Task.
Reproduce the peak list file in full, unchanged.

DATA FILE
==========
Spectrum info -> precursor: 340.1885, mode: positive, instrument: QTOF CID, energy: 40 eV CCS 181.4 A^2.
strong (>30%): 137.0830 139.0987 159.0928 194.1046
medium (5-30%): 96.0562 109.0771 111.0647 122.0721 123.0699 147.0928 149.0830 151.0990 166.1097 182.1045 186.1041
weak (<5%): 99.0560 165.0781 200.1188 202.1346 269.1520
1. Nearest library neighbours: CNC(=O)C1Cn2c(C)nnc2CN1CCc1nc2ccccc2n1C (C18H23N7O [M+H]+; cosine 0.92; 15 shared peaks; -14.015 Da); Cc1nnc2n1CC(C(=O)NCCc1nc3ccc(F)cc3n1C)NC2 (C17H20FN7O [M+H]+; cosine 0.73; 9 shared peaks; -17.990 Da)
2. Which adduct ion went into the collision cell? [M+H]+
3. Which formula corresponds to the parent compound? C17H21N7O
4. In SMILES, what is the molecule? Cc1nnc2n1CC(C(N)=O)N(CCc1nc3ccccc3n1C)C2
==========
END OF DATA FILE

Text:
Spectrum info -> precursor: 340.1885, mode: positive, instrument: QTOF CID, energy: 40 eV CCS 181.4 A^2.
strong (>30%): 137.0830 139.0987 159.0928 194.1046
medium (5-30%): 96.0562 109.0771 111.0647 122.0721 123.0699 147.0928 149.0830 151.0990 166.1097 182.1045 186.1041
weak (<5%): 99.0560 165.0781 200.1188 202.1346 269.1520
1. Nearest library neighbours: CNC(=O)C1Cn2c(C)nnc2CN1CCc1nc2ccccc2n1C (C18H23N7O [M+H]+; cosine 0.92; 15 shared peaks; -14.015 Da); Cc1nnc2n1CC(C(=O)NCCc1nc3ccc(F)cc3n1C)NC2 (C17H20FN7O [M+H]+; cosine 0.73; 9 shared peaks; -17.990 Da)
2. Which adduct ion went into the collision cell? [M+H]+
3. Which formula corresponds to the parent compound? C17H21N7O
4. In SMILES, what is the molecule? Cc1nnc2n1CC(C(N)=O)N(CCc1nc3ccccc3n1C)C2